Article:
When Ken Martin wanted to build a shed, he had to go through the planning process. His neighbours were notified of his intentions, and once it was over, he could erect the simple building.
His neighbours, who have optioned their land to Niagara Region Wind Corporation for its 230 megaWatt wind turbine project, were not required to share that information, nor was NRWC required to go through regular planning channels. That’s because the provincial government’s Green Energy Act took decision making away from local municipalities, which is a “grave” concern for Martin and others who shared their thoughts with council Monday night.
“I had to get a building permit to build my shed. I had to come down to town hall, apply for it, and see if any of my neighbours objected,” said Martin, during an open comment session prior to the start of the regular meeting. “When my neighbour wanted to build an out building he had to do the same thing. Never have I been notified that there will be wind turbines around my house.”
Martin, a realtor, also questioned past comments that turbines will not impact property values, a concern raised by the handful of other residents who came to the podium.
“That is absolutely crazy,” he said, noting he has seen people refuse to look at houses because they are near hydro towers.
NRWC, when asked by Ald. Sue-Ellen Merritt what they would do to make up for lost value, had no answer for members of council or the public other than to repeat that it had retained a real estate consultant to prepare a report.
“So my neighbour who has an industrial wind turbine on his agricultural farm land becomes a millionaire, and my property devalues,” said Catherine Mitchell, an Elcho Road resident who describes her property as being a “ground zero” of the project.
NRWC is reportedly paying leases of up to $50,000 per year to land owners who have optioned to have a turbine erected on their property. They made no objection to the reported amount when it was brought up at council Monday. Also in the contracts, which are not confidential said spokesperson Randi Rahamim, is a letter of credit for up to $100,000 for the decommissioning of the giant towers – 124 metres high to the hub with 55 meter blades – a number members of council argued was too low.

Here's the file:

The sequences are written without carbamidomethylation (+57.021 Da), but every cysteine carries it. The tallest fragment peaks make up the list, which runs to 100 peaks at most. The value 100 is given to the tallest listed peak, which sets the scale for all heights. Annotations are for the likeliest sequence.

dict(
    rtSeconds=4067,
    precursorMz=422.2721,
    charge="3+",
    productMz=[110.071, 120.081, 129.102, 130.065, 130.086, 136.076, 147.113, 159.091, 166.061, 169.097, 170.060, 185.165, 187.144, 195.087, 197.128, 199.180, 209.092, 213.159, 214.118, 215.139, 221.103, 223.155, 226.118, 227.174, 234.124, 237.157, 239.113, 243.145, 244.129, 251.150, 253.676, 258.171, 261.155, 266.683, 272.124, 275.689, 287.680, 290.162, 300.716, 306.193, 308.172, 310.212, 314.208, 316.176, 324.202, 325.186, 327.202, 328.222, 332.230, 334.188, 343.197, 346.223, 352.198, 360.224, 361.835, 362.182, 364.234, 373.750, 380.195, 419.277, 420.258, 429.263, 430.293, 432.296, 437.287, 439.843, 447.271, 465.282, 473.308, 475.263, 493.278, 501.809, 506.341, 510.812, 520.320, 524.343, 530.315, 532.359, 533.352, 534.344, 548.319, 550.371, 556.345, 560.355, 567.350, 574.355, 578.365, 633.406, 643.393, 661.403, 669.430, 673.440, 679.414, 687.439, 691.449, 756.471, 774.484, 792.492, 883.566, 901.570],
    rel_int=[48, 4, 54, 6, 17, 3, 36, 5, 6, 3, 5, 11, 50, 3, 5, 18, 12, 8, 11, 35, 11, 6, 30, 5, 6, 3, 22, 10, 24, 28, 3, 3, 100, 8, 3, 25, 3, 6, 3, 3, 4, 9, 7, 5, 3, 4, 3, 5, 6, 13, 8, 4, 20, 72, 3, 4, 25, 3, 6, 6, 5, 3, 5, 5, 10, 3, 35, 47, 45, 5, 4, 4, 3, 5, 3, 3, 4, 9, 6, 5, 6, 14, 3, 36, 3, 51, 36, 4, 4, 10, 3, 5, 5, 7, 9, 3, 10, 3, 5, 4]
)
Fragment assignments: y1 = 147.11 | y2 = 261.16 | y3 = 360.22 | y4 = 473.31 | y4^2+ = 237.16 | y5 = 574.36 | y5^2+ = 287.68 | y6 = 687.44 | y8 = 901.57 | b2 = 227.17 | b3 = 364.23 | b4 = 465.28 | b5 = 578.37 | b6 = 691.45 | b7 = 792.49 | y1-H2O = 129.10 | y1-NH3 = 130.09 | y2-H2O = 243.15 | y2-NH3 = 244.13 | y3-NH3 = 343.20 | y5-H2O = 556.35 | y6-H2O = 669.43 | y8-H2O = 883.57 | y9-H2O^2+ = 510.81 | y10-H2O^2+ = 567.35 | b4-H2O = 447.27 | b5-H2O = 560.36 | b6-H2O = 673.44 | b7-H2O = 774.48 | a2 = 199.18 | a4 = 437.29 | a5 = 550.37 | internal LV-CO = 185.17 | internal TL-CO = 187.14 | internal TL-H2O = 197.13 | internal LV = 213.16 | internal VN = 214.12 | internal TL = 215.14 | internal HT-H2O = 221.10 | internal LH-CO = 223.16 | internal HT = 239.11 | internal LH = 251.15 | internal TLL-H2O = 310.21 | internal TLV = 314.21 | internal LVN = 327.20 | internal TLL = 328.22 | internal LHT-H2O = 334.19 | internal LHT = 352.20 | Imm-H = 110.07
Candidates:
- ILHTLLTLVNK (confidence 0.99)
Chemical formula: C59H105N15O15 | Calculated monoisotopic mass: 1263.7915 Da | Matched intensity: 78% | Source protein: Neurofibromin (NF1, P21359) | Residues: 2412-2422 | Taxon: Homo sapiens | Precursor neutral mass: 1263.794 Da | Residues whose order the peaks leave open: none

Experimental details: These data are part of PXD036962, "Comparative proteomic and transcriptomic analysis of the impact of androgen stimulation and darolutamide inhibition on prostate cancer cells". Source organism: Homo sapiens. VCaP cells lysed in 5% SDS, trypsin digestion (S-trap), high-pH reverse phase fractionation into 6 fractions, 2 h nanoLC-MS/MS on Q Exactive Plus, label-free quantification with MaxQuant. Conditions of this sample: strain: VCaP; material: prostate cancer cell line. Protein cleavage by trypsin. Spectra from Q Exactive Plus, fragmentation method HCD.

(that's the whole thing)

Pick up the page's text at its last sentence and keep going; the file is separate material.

“My gut feeling is, I don’t think that’s enough,” said Ald. John Glazier, who suggested the corporation work with the township on decommissioning as they will be the ones on the hook in 20 years down the road when the project contract runs out. “It’s not nearly enough to decommission.”
Adam O’Mara, a consultant on the project team, said there is considerable salvage value in the turbines, but later noted that in 20 years time the $100,000 fee is not likely going to cover the decommissioning cost.
“Turbines are relatively new to Ontario …. but we have no specific numbers at this time,” he said.
Ald. Lou DiLeonardo said he felt “insulted” by the decommissioning plan noting $100,000 “is not a lot of money in 20 years.”
“I don’t see it as a safeguard for the municipality,” he said. “I have a really bad feeling about it.”
Rahamim said NRWC is going above and beyond the requirements of the renewable energy approvals process, a provincially governed process that all green energy projects approved under its Feed-in-Tariff program must meet. The province only requires a decommissioning plan, she said, the letters of credit are not a requirement but a commitment NRWC has made to optioned land owners.
“We have heard you, we are committed, and will get back to you,” Rahamin said in response to DiLeonardo’s concerns.
Commitment was a recurring theme in responses from the proponents – a partnership of Daniels Power Corporation and Renewable Energy Business Ltd.
“You have our commitment that we will go above and beyond … we are here to talk to people,” Rahamim said, noting NRWC held public meetings in the summer that were not required through the approvals process nor was their appearance at council Monday night to provide members of council with an update. “We understand it is an emotional issue. But you have our commitment to that.”
Since last appearing before council, NRWC has selected a manufacturer for the turbine project – German-based ENERCON which, as a result of this 77-turbine project, will open two plants in the Niagara region – commenced its REA process, installed a meteorological tower to measure wind velocity and embarked on a number of studies required through the approval process. Rahamim said exact locations of the turbines are not yet known but a draft turbine layout was in the works.
“Once that is established we will make that available for review,” she said. “You have our commitment on that.”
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